source: Financial Times
Cross-team diversity greater driver of workplace innovation: Study
March 30, 2015
An assistant professor of Entrepreneurship and Family Enterprise at INSEAD, Vikas Aggarwal, says as more and more companies leverage diversity within teams to fuel innovation, the next step in the evolution of knowledge recombination is a focus on diversity across teams. What he means by this is pulling together teams which may not be diverse with respect to their compositions but are very different when compared to other units in the firm.
Aggarwal explains that firms must minimise the costs of coordination, those frictions and communication difficulties that occur because of the different backgrounds and experiences of the players. This becomes even more crucial in companies with multiple innovations occurring simultaneously. He adds that an INSEAD study found that biotech startups that employed higher levels of cross-team diversity had a greater positive impact on company innovation. Aggarwal sums up by saying firms relying on innovation need to take advantage of every human resource in their arsenal, examine the trade-offs between knowledge recombination and coordination costs, and keep an eye on the bigger picture of cross-team diversity.
Productivity consultant says employees should be encouraged to adopt 'What's in it for me?' attitude about business meetings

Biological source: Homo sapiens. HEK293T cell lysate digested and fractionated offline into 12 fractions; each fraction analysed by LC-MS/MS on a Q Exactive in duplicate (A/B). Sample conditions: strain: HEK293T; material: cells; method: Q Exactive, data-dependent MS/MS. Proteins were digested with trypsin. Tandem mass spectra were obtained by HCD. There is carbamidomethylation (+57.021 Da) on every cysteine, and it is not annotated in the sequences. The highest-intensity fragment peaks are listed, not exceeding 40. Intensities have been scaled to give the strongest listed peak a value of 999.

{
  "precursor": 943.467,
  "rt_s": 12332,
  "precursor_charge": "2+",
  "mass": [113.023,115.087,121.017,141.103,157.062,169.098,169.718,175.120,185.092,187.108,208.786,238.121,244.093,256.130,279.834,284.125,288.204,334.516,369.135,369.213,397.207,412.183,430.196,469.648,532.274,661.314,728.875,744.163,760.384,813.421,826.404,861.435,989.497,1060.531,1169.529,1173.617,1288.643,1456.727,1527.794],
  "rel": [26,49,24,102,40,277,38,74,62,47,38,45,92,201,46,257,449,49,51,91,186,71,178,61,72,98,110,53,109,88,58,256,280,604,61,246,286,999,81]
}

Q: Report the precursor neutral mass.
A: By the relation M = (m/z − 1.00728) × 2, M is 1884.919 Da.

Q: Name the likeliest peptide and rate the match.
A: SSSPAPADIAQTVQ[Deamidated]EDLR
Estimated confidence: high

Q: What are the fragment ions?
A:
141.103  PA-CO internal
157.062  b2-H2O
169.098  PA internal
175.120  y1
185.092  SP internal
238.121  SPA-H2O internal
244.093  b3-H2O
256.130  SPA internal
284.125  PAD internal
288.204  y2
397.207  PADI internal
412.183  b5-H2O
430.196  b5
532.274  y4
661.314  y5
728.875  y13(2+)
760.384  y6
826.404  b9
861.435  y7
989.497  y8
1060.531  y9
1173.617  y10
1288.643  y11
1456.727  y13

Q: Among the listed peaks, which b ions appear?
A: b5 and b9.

April 6, 2015
With 11 million business meetings every day in America, not all of them result in a new idea or an actionable decision, according to Carson Tate, the founder of productivity consultancy Working Simply. There are three core principles in deciding whether or not a meeting is important. Fundamentally, an employee should only attend workplace meetings that will have a direct impact on them, Tate says. In determining the ROI of a meeting, employees should ask themselves if it will assist them in achieving their goals, if it aligns with the company’s priorities and whether they can make a meaningful contribution to the session.
Tate goes on to say that a meeting’s success or effectiveness usually comes down to planning. Details to be considered include:
- Expectations; and,
- Length of meeting.
Picking up on the point of attendees, Tate notes that more scrutiny is required when deciding who to invite to a meeting. There are four type of people at meetings: the decision maker, the influencer, the resource person and the executer. Anyone outside those roles needs to be circumspect as to whether their presence is necessary. Tate concludes that communication amongst colleagues is key in questioning the value of each meeting a person attends.
Lego-funded childhood play studies building blocks of company success
March 26, 2015
In a blog post, Mikkel Rasmussen, a senior partner at strategy and innovation consulting firm ReD Associates, says Lego’s rise to the number-one global toy manufacturer with 2014 profits of $829 million, is partly a product of the company’s intensive market research. In the case of Lego, he notes, that requires a knowledge of the fundamentals and motivations of play. Rather than relying solely on surveys and focus groups, the Lego Foundation funds global play research.
Rasmussen notes that 10 years ago, Lego researchers discovered a prime motivator for play among children is skill mastery. However, its current studies explore children’s cultures, the interplay between kids and their parents, and the social dynamics that shape people’s aspirations. These are designed to provide insights into consumer behavior, including a child’s penchant for pride of creation and sense of fun, both hallmarks Rasmussen contends, of Lego’s products.